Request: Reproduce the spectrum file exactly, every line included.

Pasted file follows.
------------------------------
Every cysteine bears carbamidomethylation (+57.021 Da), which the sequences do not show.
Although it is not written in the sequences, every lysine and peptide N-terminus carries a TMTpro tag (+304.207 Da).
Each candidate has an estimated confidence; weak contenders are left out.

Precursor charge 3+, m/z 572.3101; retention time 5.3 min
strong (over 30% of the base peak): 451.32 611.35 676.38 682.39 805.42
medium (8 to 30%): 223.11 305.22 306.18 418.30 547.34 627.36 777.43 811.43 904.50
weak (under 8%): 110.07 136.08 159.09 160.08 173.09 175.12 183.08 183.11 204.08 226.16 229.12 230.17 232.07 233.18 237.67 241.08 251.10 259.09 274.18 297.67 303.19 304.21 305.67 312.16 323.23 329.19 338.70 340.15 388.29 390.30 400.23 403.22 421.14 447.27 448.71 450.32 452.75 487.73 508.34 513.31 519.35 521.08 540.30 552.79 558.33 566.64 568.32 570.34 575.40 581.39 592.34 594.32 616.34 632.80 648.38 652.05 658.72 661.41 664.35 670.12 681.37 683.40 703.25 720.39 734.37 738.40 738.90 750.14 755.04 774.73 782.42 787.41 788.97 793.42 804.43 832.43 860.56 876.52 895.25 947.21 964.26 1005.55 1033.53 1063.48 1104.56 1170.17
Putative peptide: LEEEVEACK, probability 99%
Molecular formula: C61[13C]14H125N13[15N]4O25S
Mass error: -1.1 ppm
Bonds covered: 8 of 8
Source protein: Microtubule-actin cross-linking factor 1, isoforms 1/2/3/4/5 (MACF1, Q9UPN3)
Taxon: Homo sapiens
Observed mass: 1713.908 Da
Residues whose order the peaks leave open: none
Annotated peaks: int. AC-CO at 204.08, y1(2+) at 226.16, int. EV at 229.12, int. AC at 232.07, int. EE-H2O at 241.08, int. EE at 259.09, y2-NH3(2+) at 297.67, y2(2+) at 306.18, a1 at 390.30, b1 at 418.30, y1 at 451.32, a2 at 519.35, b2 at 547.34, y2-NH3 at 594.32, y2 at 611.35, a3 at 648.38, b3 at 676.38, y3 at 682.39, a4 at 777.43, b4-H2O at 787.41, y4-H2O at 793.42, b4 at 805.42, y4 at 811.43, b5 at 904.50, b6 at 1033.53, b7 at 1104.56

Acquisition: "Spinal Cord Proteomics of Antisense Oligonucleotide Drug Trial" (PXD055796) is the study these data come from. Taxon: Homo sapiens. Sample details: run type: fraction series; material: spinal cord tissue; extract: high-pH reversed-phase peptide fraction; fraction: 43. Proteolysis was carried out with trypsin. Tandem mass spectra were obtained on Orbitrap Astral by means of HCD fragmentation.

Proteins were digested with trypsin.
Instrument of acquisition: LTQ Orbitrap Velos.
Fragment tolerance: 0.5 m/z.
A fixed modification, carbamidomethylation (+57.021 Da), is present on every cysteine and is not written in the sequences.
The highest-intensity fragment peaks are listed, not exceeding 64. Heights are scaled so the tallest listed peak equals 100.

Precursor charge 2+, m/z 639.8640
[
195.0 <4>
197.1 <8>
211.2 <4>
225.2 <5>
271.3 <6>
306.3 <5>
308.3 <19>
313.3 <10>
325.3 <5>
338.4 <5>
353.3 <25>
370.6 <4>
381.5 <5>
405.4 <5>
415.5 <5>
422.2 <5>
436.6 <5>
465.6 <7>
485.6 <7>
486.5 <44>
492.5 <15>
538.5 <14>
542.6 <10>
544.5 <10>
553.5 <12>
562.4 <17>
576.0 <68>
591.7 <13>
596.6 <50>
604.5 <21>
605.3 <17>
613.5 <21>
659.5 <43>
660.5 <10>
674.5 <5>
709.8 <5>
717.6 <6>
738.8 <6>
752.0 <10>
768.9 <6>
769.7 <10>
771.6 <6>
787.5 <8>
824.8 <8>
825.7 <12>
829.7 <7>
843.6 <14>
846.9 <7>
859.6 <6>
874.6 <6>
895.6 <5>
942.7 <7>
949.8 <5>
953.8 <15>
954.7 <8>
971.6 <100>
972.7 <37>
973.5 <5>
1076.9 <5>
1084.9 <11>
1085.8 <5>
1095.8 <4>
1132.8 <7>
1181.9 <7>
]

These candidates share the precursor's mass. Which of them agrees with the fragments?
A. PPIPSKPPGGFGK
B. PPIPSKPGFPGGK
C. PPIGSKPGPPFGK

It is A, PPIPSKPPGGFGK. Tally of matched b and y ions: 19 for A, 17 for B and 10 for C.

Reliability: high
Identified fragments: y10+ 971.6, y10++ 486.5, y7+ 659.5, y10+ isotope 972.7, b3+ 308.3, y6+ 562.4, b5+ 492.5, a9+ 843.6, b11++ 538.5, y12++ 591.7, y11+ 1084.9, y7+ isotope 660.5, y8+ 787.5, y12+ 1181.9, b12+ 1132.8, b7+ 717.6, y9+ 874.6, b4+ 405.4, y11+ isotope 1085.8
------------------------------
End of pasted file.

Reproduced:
Every cysteine bears carbamidomethylation (+57.021 Da), which the sequences do not show.
Although it is not written in the sequences, every lysine and peptide N-terminus carries a TMTpro tag (+304.207 Da).
Each candidate has an estimated confidence; weak contenders are left out.

Precursor charge 3+, m/z 572.3101; retention time 5.3 min
strong (over 30% of the base peak): 451.32 611.35 676.38 682.39 805.42
medium (8 to 30%): 223.11 305.22 306.18 418.30 547.34 627.36 777.43 811.43 904.50
weak (under 8%): 110.07 136.08 159.09 160.08 173.09 175.12 183.08 183.11 204.08 226.16 229.12 230.17 232.07 233.18 237.67 241.08 251.10 259.09 274.18 297.67 303.19 304.21 305.67 312.16 323.23 329.19 338.70 340.15 388.29 390.30 400.23 403.22 421.14 447.27 448.71 450.32 452.75 487.73 508.34 513.31 519.35 521.08 540.30 552.79 558.33 566.64 568.32 570.34 575.40 581.39 592.34 594.32 616.34 632.80 648.38 652.05 658.72 661.41 664.35 670.12 681.37 683.40 703.25 720.39 734.37 738.40 738.90 750.14 755.04 774.73 782.42 787.41 788.97 793.42 804.43 832.43 860.56 876.52 895.25 947.21 964.26 1005.55 1033.53 1063.48 1104.56 1170.17
Putative peptide: LEEEVEACK, probability 99%
Molecular formula: C61[13C]14H125N13[15N]4O25S
Mass error: -1.1 ppm
Bonds covered: 8 of 8
Source protein: Microtubule-actin cross-linking factor 1, isoforms 1/2/3/4/5 (MACF1, Q9UPN3)
Taxon: Homo sapiens
Observed mass: 1713.908 Da
Residues whose order the peaks leave open: none
Annotated peaks: int. AC-CO at 204.08, y1(2+) at 226.16, int. EV at 229.12, int. AC at 232.07, int. EE-H2O at 241.08, int. EE at 259.09, y2-NH3(2+) at 297.67, y2(2+) at 306.18, a1 at 390.30, b1 at 418.30, y1 at 451.32, a2 at 519.35, b2 at 547.34, y2-NH3 at 594.32, y2 at 611.35, a3 at 648.38, b3 at 676.38, y3 at 682.39, a4 at 777.43, b4-H2O at 787.41, y4-H2O at 793.42, b4 at 805.42, y4 at 811.43, b5 at 904.50, b6 at 1033.53, b7 at 1104.56

Acquisition: "Spinal Cord Proteomics of Antisense Oligonucleotide Drug Trial" (PXD055796) is the study these data come from. Taxon: Homo sapiens. Sample details: run type: fraction series; material: spinal cord tissue; extract: high-pH reversed-phase peptide fraction; fraction: 43. Proteolysis was carried out with trypsin. Tandem mass spectra were obtained on Orbitrap Astral by means of HCD fragmentation.

Proteins were digested with trypsin.
Instrument of acquisition: LTQ Orbitrap Velos.
Fragment tolerance: 0.5 m/z.
A fixed modification, carbamidomethylation (+57.021 Da), is present on every cysteine and is not written in the sequences.
The highest-intensity fragment peaks are listed, not exceeding 64. Heights are scaled so the tallest listed peak equals 100.

Precursor charge 2+, m/z 639.8640
[
195.0 <4>
197.1 <8>
211.2 <4>
225.2 <5>
271.3 <6>
306.3 <5>
308.3 <19>
313.3 <10>
325.3 <5>
338.4 <5>
353.3 <25>
370.6 <4>
381.5 <5>
405.4 <5>
415.5 <5>
422.2 <5>
436.6 <5>
465.6 <7>
485.6 <7>
486.5 <44>
492.5 <15>
538.5 <14>
542.6 <10>
544.5 <10>
553.5 <12>
562.4 <17>
576.0 <68>
591.7 <13>
596.6 <50>
604.5 <21>
605.3 <17>
613.5 <21>
659.5 <43>
660.5 <10>
674.5 <5>
709.8 <5>
717.6 <6>
738.8 <6>
752.0 <10>
768.9 <6>
769.7 <10>
771.6 <6>
787.5 <8>
824.8 <8>
825.7 <12>
829.7 <7>
843.6 <14>
846.9 <7>
859.6 <6>
874.6 <6>
895.6 <5>
942.7 <7>
949.8 <5>
953.8 <15>
954.7 <8>
971.6 <100>
972.7 <37>
973.5 <5>
1076.9 <5>
1084.9 <11>
1085.8 <5>
1095.8 <4>
1132.8 <7>
1181.9 <7>
]

These candidates share the precursor's mass. Which of them agrees with the fragments?
A. PPIPSKPPGGFGK
B. PPIPSKPGFPGGK
C. PPIGSKPGPPFGK

It is A, PPIPSKPPGGFGK. Tally of matched b and y ions: 19 for A, 17 for B and 10 for C.

Reliability: high
Identified fragments: y10+ 971.6, y10++ 486.5, y7+ 659.5, y10+ isotope 972.7, b3+ 308.3, y6+ 562.4, b5+ 492.5, a9+ 843.6, b11++ 538.5, y12++ 591.7, y11+ 1084.9, y7+ isotope 660.5, y8+ 787.5, y12+ 1181.9, b12+ 1132.8, b7+ 717.6, y9+ 874.6, b4+ 405.4, y11+ isotope 1085.8